>> Wednesday, February 16, 2005
Lord Ferdinand Dudley lives passionately, recklessly. And he is accustomed to getting what he wants...that is, until he appears at the door of Pinewood Manor, attempting to claim his rightful estate, and is met by the bewitching fury of Viola Thornhill. She refuses to cede him the home she calls her own. He refuses to leave. So the contest begins between these two foes to force one to acknowledge the other's claim. Nor will they acknowledge the passion brewing between them. But Viola knows it is a game she cannot afford to lose. Marriage is out of the question and she will be no man's mistress.On the whole, this book pissed me off, because it was just so, so close to something I've always wanted to read. My grade would be a C.
I've long wanted to read a romance between an experienced courtesan and an inexperienced man. This book was exactly that, yes, but while I really liked Ferdinand, Viola drove me crazy. She was so stupid, so completely determined to prostitute herself, whether there was a better option or not.
I didn't mind the fact that she had been a courtesan and had, at her own admission, slept with so many men that she had lost count. What I did mind was that I never bought that this really had been a last resort. Hmmm, no, that's not exactly right, either. If she had simply decided that she prefered to be a courtesan (one who worked one night a month, apparently) instead of going to work as, I don't know, a scullery maid or a lady's companion or something, that wouldn't have been a last resort either, but I would have been ok with it.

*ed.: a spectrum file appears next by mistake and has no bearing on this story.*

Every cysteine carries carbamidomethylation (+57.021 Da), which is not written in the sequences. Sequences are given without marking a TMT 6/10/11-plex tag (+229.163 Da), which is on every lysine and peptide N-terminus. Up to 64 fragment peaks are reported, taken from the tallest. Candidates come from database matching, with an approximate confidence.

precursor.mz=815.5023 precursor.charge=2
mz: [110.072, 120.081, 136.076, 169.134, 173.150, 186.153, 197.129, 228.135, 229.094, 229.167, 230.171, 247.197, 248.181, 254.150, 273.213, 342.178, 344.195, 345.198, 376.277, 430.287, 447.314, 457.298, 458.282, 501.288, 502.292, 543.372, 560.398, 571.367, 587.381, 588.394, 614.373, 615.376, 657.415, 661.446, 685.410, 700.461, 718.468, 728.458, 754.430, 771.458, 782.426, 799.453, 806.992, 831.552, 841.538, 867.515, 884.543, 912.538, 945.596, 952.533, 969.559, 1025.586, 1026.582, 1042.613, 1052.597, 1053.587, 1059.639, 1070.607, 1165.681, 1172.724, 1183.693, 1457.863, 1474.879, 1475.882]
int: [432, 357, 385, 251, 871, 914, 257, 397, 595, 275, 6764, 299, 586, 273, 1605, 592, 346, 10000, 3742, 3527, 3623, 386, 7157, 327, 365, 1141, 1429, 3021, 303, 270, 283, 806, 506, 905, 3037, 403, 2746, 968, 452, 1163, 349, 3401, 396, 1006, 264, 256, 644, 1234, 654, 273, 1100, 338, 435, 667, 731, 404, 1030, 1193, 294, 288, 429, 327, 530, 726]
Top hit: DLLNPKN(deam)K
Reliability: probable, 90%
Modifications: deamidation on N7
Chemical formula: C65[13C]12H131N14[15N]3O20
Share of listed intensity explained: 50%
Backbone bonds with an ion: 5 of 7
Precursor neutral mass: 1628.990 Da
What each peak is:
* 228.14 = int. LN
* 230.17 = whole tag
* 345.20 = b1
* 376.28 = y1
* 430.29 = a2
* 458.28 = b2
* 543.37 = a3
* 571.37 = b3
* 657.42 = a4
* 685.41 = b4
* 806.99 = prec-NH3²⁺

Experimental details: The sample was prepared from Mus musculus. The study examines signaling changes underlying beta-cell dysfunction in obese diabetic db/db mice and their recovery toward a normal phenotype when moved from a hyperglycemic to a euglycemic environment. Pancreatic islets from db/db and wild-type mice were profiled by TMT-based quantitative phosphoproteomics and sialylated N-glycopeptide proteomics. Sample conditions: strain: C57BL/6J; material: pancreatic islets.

What bothered me was that for her, working as a courtesan had been really awful, she would have preferred any of those other jobs, but she allowed herself to be bullied and manipulated and forced into prostitution. And that is what I didn't buy, that she had had no recourse but to give in to those manipulations and bullying. I truly believe she could have fought the bastard who wanted to "manage" her career. But, oh, no, she couldn't ask her family for help, she had to sacrifice! That's not being a good person, that's being an idiot.
And she was even more of an idiot late in the book when yet again, she allowed herself to be forced into taking up her career again (don't worry, she was saved in time). In this case, she had even more options, even more ways of staying out of this. She finally did something, but it was too little, too late for me, she was already forever an idiot for me.
And then there was the ending, with the entire ton accepting Viola into its fold, even with everyone knowing about her past. Yeah, right.
It's a shame, really, because this could have been a lovely story. Some things were wonderful, like Ferdinand's total devotion to Viola, no matter what she has done in her past. And of course, it was well written. But this story made me think of one of the entries in the Purple Prose Parody at All About Romance, one which ended up winning one year, if I'm not mistaken. The heroine tearfully confesses to the hero that she has been forced to sell herself to pay for the butcher's bill, or something like that. It then turns out that the hero would have returned in two days time, that the butcher would have been perfectly happy to wait a while for his money, that all manner of people would have lent her the money. While I read No Man's Mistress, I couldn't help but hear in my mind the voice of the hero in the parody "I. Was. Coming. Home. Thursday!!!"